No name was left, intentionally anyway. The name was listed at the top next to the email address, but it wasn’t signed or anything like that. I’ve had people leave me anonymous tips in the past and have the same thing happen. I’ve also had people criticize me or the paper in the past and have the same thing happen.
Note: This is a real email I received this week. Before you read it, there was no specific story mentioned, no specific incident, and I have no idea who this person is. I blacked out the email address/name because I’m a nice guy (who will never get a job at the New York Times).
On occasion, I get emails. Some critical, some asking questions, some saying ‘nice job’. and then every once in a while I get an odd one. I guess this one falls under critical, but odd also fits the bill.
I haven’t responded. My first response was to laugh. Then you think about responding, but what’s the point?
Let’s recap some key highlights:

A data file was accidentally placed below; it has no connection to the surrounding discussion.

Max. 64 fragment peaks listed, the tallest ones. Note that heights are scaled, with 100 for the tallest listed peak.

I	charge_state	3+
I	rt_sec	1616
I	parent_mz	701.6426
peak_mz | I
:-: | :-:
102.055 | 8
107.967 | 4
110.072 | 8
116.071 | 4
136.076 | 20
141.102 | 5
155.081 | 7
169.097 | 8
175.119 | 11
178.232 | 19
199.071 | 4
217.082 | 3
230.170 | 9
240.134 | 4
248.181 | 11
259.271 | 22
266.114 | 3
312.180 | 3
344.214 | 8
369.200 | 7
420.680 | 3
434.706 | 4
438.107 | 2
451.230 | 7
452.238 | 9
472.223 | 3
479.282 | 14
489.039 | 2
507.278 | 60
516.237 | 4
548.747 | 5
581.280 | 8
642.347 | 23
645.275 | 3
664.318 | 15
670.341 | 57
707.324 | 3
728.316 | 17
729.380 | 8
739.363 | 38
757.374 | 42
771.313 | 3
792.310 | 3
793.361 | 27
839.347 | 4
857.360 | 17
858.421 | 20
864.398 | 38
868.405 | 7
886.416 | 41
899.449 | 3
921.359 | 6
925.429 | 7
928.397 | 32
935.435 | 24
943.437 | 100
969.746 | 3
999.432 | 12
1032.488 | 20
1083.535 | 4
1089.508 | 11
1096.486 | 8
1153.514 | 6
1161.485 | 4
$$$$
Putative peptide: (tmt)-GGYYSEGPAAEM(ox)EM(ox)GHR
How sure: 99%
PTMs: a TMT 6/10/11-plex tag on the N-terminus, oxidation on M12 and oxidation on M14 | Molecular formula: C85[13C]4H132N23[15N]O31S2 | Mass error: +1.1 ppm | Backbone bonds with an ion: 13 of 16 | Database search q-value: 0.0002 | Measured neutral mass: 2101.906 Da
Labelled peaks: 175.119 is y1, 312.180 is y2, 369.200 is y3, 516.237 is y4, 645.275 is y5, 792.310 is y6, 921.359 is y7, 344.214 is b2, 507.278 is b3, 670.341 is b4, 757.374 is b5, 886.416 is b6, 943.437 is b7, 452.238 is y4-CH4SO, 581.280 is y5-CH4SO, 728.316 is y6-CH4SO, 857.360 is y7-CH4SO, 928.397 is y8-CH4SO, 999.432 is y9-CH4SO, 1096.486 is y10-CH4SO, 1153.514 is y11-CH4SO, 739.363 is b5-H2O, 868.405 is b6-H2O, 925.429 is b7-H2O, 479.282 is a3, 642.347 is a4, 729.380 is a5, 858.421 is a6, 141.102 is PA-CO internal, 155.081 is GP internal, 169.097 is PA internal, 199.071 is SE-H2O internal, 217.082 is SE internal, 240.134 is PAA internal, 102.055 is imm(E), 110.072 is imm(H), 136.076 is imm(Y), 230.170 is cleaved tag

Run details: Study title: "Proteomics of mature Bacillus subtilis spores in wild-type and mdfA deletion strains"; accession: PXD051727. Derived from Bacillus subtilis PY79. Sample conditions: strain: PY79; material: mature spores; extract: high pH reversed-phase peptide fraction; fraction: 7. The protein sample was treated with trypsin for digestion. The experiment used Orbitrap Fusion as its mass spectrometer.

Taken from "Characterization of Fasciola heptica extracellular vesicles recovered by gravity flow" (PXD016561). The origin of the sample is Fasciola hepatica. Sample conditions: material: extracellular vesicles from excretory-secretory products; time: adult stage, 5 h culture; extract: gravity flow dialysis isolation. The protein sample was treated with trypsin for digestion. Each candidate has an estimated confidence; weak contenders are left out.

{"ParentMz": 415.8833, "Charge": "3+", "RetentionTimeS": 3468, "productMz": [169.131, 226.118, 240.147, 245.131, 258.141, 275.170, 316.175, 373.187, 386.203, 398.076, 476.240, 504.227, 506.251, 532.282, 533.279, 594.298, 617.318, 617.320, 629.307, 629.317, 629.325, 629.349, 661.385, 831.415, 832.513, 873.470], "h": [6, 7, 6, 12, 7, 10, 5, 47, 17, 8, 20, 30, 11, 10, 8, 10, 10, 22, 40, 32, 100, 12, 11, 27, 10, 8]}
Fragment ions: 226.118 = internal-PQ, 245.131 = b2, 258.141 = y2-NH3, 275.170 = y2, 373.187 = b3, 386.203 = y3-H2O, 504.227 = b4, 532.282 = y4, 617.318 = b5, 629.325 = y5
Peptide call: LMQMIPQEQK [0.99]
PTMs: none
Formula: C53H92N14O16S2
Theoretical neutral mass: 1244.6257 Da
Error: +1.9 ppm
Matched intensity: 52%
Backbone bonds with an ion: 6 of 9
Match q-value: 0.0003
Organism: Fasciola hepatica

So that’s the email. One of my new favorites. It will be taped to a wall and live in infamy. We have sections of a wall at the RJ where we post interesting or funny things. We have a couple pictures of people who used to be here. And we have a wall of shame-type section. That’s where this one will go. Not because of his political views or because he used the word messiah or because I disagree with anything in there. It’s more because this person took the time to chastise a person, used an email address without their name and didn’t sign there name and seemed to think nothing of it. You’re taught to have thick skin in this business. The fact that I’m spending more time laughing at it shows I could care less. If people think the reporting is biased, that’s one thing. If they think it’s biased then spew their own opinions that are this extreme, that’s another thing. That said, his name is attached to the email address and therefore it sent that way. That happens every once in a while. So, thanks for that, John.